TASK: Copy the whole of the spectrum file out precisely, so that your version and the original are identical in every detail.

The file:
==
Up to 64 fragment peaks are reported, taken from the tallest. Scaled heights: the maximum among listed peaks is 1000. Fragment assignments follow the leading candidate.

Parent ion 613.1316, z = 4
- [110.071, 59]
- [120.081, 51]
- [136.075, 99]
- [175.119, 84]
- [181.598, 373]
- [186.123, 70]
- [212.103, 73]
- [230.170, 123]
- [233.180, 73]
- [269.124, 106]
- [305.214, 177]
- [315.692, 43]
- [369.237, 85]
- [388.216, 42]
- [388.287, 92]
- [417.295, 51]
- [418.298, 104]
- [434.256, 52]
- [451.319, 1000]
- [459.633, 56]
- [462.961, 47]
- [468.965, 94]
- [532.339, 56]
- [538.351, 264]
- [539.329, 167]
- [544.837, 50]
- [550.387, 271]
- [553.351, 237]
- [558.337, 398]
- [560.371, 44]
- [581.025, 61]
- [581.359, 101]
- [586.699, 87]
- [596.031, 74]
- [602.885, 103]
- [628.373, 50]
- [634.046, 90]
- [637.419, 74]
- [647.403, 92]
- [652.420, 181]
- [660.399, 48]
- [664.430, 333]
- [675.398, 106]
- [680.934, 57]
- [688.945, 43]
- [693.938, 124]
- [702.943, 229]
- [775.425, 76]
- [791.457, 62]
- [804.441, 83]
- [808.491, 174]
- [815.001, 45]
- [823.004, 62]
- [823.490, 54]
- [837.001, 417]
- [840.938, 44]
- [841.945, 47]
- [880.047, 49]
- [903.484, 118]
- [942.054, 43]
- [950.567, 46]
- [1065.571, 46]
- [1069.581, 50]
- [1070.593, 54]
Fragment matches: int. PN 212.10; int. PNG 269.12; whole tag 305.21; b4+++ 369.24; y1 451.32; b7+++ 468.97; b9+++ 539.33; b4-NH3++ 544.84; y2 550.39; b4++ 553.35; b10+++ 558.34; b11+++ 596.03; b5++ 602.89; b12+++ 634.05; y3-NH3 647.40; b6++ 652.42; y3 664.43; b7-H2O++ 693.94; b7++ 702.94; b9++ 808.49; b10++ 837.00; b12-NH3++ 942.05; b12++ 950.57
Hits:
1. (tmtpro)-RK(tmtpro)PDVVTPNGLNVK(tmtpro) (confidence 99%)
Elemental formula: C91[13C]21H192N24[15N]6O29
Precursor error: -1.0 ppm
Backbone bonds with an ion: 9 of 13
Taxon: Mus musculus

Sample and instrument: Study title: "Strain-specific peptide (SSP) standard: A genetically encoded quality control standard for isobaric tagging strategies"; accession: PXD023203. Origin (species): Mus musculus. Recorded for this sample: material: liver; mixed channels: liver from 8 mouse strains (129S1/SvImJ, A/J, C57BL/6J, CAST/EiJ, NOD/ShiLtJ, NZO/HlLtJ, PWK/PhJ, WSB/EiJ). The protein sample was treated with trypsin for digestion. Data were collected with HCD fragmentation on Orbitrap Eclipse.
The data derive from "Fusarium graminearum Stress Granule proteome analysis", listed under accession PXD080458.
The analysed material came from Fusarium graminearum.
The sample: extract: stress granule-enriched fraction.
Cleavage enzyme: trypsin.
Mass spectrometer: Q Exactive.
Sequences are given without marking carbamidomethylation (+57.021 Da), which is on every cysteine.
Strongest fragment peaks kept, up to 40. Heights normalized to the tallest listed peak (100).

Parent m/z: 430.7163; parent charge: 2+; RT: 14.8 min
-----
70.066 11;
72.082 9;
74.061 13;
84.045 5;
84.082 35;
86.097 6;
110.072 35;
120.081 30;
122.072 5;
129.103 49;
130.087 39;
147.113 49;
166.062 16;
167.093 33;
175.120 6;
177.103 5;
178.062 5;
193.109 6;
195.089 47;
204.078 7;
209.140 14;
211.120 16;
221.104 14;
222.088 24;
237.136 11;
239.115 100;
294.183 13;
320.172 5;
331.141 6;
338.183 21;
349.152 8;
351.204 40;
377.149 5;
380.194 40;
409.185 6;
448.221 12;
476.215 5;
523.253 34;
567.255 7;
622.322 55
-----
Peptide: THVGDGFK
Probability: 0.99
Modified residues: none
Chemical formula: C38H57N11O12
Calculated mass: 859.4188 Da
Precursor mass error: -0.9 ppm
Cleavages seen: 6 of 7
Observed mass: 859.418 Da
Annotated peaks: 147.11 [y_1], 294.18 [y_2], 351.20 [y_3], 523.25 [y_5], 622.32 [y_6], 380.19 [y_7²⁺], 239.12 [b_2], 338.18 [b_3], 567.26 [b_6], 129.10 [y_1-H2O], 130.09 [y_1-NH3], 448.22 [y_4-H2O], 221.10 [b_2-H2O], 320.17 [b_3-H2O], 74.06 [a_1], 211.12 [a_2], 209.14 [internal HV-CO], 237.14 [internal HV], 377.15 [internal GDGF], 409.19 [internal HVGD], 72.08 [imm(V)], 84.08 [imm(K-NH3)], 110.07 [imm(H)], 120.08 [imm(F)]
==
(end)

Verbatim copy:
Up to 64 fragment peaks are reported, taken from the tallest. Scaled heights: the maximum among listed peaks is 1000. Fragment assignments follow the leading candidate.

Parent ion 613.1316, z = 4
- [110.071, 59]
- [120.081, 51]
- [136.075, 99]
- [175.119, 84]
- [181.598, 373]
- [186.123, 70]
- [212.103, 73]
- [230.170, 123]
- [233.180, 73]
- [269.124, 106]
- [305.214, 177]
- [315.692, 43]
- [369.237, 85]
- [388.216, 42]
- [388.287, 92]
- [417.295, 51]
- [418.298, 104]
- [434.256, 52]
- [451.319, 1000]
- [459.633, 56]
- [462.961, 47]
- [468.965, 94]
- [532.339, 56]
- [538.351, 264]
- [539.329, 167]
- [544.837, 50]
- [550.387, 271]
- [553.351, 237]
- [558.337, 398]
- [560.371, 44]
- [581.025, 61]
- [581.359, 101]
- [586.699, 87]
- [596.031, 74]
- [602.885, 103]
- [628.373, 50]
- [634.046, 90]
- [637.419, 74]
- [647.403, 92]
- [652.420, 181]
- [660.399, 48]
- [664.430, 333]
- [675.398, 106]
- [680.934, 57]
- [688.945, 43]
- [693.938, 124]
- [702.943, 229]
- [775.425, 76]
- [791.457, 62]
- [804.441, 83]
- [808.491, 174]
- [815.001, 45]
- [823.004, 62]
- [823.490, 54]
- [837.001, 417]
- [840.938, 44]
- [841.945, 47]
- [880.047, 49]
- [903.484, 118]
- [942.054, 43]
- [950.567, 46]
- [1065.571, 46]
- [1069.581, 50]
- [1070.593, 54]
Fragment matches: int. PN 212.10; int. PNG 269.12; whole tag 305.21; b4+++ 369.24; y1 451.32; b7+++ 468.97; b9+++ 539.33; b4-NH3++ 544.84; y2 550.39; b4++ 553.35; b10+++ 558.34; b11+++ 596.03; b5++ 602.89; b12+++ 634.05; y3-NH3 647.40; b6++ 652.42; y3 664.43; b7-H2O++ 693.94; b7++ 702.94; b9++ 808.49; b10++ 837.00; b12-NH3++ 942.05; b12++ 950.57
Hits:
1. (tmtpro)-RK(tmtpro)PDVVTPNGLNVK(tmtpro) (confidence 99%)
Elemental formula: C91[13C]21H192N24[15N]6O29
Precursor error: -1.0 ppm
Backbone bonds with an ion: 9 of 13
Taxon: Mus musculus

Sample and instrument: Study title: "Strain-specific peptide (SSP) standard: A genetically encoded quality control standard for isobaric tagging strategies"; accession: PXD023203. Origin (species): Mus musculus. Recorded for this sample: material: liver; mixed channels: liver from 8 mouse strains (129S1/SvImJ, A/J, C57BL/6J, CAST/EiJ, NOD/ShiLtJ, NZO/HlLtJ, PWK/PhJ, WSB/EiJ). The protein sample was treated with trypsin for digestion. Data were collected with HCD fragmentation on Orbitrap Eclipse.
The data derive from "Fusarium graminearum Stress Granule proteome analysis", listed under accession PXD080458.
The analysed material came from Fusarium graminearum.
The sample: extract: stress granule-enriched fraction.
Cleavage enzyme: trypsin.
Mass spectrometer: Q Exactive.
Sequences are given without marking carbamidomethylation (+57.021 Da), which is on every cysteine.
Strongest fragment peaks kept, up to 40. Heights normalized to the tallest listed peak (100).

Parent m/z: 430.7163; parent charge: 2+; RT: 14.8 min
-----
70.066 11;
72.082 9;
74.061 13;
84.045 5;
84.082 35;
86.097 6;
110.072 35;
120.081 30;
122.072 5;
129.103 49;
130.087 39;
147.113 49;
166.062 16;
167.093 33;
175.120 6;
177.103 5;
178.062 5;
193.109 6;
195.089 47;
204.078 7;
209.140 14;
211.120 16;
221.104 14;
222.088 24;
237.136 11;
239.115 100;
294.183 13;
320.172 5;
331.141 6;
338.183 21;
349.152 8;
351.204 40;
377.149 5;
380.194 40;
409.185 6;
448.221 12;
476.215 5;
523.253 34;
567.255 7;
622.322 55
-----
Peptide: THVGDGFK
Probability: 0.99
Modified residues: none
Chemical formula: C38H57N11O12
Calculated mass: 859.4188 Da
Precursor mass error: -0.9 ppm
Cleavages seen: 6 of 7
Observed mass: 859.418 Da
Annotated peaks: 147.11 [y_1], 294.18 [y_2], 351.20 [y_3], 523.25 [y_5], 622.32 [y_6], 380.19 [y_7²⁺], 239.12 [b_2], 338.18 [b_3], 567.26 [b_6], 129.10 [y_1-H2O], 130.09 [y_1-NH3], 448.22 [y_4-H2O], 221.10 [b_2-H2O], 320.17 [b_3-H2O], 74.06 [a_1], 211.12 [a_2], 209.14 [internal HV-CO], 237.14 [internal HV], 377.15 [internal GDGF], 409.19 [internal HVGD], 72.08 [imm(V)], 84.08 [imm(K-NH3)], 110.07 [imm(H)], 120.08 [imm(F)]